Avoid This Seller's Dirty Trick
When Buying Rental Property
By Steve Gillman - December, 2013
Years ago we stayed at a hotel in Tucson, Arizona for a week,
and when we checked out I noticed that the bill was double what
it should have been. The owner shrugged it off as a mistake and
collected the correct amount from me, but without correcting
the bill on the computer or paper. I thought nothing of it at
the time. While there we noticed that the lobby and swimming
pool were unheated (the owner was wearing a coat as she worked
the desk), and we thought it was frugality. About a year later
we returned to Tucson for a longer stay in an apartment, and
I read a news story about the new owner of that hotel struggling
to make it work. Reading a few details about how business was
worse than expected and expenses were more than anticipated,
I suddenly realized what had probably happened.
My guess is that the owner planned to sell the place so she
used the two most basic ways to inflate the appraised value of
her hotel. They are to decrease expenses and increase reported
income, both designed to boost the net income shown on paper.
Consider the following scenario; she stopped making repairs,
stopped heating the pool and lobby, and quietly added $100 in
false income every day, using tricks like my "mistaken"
bill. By cutting expenses and recording more income she might
have easily inflated the net income shown on paper by $50,000
or more. If a .08 capitalization rate was common for that area
the appraisal would come in $625,000 higher than it should have.
I'll have more on how that works in a moment.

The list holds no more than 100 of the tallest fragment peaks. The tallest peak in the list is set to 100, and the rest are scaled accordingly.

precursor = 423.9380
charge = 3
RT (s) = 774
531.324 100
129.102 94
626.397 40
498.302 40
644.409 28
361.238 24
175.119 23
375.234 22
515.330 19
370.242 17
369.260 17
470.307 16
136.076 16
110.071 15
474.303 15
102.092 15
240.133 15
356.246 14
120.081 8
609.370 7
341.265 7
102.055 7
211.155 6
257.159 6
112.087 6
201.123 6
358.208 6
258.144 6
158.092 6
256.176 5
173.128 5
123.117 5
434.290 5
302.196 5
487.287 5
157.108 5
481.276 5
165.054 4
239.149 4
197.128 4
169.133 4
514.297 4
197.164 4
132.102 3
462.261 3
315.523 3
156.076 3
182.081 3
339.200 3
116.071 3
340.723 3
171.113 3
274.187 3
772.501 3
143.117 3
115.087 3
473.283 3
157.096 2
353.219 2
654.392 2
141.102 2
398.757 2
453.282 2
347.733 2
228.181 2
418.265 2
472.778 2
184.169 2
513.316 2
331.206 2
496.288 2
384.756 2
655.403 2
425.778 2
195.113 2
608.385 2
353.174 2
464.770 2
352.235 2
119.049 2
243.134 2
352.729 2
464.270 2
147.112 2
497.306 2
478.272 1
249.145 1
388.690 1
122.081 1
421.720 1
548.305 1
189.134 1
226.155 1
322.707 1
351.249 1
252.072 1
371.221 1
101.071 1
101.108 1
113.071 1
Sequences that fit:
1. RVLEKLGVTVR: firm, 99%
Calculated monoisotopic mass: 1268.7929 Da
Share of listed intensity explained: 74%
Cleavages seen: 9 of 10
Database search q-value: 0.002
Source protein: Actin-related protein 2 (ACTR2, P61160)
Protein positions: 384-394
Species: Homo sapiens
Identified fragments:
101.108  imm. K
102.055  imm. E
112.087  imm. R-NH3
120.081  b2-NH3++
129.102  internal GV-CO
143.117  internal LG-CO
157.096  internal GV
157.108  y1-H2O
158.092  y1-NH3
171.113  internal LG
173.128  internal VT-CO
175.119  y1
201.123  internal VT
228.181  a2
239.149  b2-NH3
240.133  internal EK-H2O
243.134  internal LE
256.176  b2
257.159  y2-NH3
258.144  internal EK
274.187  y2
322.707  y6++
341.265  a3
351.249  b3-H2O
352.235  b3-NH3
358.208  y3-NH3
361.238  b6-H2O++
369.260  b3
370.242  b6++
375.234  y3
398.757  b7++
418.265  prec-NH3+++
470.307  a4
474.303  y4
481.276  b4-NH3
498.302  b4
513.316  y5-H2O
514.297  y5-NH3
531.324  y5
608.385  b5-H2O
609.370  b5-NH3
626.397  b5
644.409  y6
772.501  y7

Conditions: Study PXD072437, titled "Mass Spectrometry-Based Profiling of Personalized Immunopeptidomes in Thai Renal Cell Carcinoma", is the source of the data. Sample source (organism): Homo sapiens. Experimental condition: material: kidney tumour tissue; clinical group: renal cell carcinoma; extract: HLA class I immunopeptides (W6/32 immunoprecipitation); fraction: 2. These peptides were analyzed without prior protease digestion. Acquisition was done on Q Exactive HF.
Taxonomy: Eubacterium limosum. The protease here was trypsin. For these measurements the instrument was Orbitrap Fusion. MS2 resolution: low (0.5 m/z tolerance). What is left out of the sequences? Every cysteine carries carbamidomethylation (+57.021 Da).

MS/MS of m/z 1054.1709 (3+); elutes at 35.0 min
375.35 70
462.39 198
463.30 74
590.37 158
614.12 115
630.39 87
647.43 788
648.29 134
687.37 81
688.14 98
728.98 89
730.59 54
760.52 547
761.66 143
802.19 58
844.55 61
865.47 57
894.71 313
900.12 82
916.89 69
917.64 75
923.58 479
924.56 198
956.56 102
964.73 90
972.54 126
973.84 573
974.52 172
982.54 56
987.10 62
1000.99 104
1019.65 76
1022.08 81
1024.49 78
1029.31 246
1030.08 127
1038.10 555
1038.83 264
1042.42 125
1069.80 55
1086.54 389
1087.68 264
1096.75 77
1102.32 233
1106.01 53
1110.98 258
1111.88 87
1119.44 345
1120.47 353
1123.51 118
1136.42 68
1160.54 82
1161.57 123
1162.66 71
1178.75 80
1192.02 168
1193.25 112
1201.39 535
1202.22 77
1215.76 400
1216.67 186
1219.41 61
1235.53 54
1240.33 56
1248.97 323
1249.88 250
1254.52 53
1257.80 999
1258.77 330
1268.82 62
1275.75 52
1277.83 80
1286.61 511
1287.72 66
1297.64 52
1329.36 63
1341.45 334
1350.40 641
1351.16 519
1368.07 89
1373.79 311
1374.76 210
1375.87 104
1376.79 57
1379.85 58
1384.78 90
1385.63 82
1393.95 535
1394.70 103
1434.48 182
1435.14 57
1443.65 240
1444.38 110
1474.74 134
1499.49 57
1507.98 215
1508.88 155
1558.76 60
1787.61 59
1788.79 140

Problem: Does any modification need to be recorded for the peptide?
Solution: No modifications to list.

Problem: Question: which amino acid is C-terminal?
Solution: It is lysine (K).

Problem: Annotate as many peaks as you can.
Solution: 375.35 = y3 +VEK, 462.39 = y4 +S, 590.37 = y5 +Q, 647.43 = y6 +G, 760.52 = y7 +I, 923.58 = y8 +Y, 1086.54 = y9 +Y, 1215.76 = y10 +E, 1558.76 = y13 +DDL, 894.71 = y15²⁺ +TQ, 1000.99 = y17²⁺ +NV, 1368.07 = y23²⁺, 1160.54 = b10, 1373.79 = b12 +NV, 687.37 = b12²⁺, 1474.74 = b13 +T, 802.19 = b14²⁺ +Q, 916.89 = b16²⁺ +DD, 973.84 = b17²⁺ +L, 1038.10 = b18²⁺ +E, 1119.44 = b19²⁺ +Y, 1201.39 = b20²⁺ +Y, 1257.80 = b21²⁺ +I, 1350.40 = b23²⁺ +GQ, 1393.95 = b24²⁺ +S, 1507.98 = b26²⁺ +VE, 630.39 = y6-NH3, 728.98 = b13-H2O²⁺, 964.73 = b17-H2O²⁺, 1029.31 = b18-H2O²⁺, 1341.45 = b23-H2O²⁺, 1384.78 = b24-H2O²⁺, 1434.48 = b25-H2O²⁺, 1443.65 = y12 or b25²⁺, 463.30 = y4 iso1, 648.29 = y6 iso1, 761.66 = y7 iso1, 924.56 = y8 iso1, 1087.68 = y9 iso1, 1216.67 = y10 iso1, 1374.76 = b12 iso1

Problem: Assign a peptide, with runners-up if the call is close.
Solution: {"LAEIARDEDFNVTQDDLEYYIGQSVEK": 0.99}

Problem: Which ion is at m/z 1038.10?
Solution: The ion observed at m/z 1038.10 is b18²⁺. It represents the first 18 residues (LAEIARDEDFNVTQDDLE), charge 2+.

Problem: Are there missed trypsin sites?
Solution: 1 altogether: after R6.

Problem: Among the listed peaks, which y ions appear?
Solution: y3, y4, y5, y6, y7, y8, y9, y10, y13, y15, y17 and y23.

What could the poor guy who overpaid for the hotel do about
it now? If my suspicions were correct this was fraud, but it
would have been a tough case to prove. If you want to avoid mistakes
like this when buying rental property, learn to watch for tricks
like this one. Of course it helps to understand the basics of
income property appraisal and pricing.
Rental property, especially when it is something bigger than
a single-family home, sells according to the capitalization rate,
or "cap rate" that investors expect in a given area.
If they want a return of 8% on assets, the typical cap rate is
.08 for that area. There will always be exceptions for properties
that need more repairs or have more potential for appreciation,
and for different types of properties, but to determine the normal
cap rate you can ask other investors or real estate professionals.
To arrive at an estimate of value or to set a price then, the
net income before debt service is divided by this cap rate. For
example, if a small mobile home park nets $60,000 per year and
the usual cap rate for these properties is 10% (.10), you can
divide $60,000 by 10% to arrive at an estimated value of $600,000
for this particular park.
The point to remember is that any extra income a seller can
show can mean you will pay a higher price. For example, a dollar
of extra income increases the appraised value by $12.50 with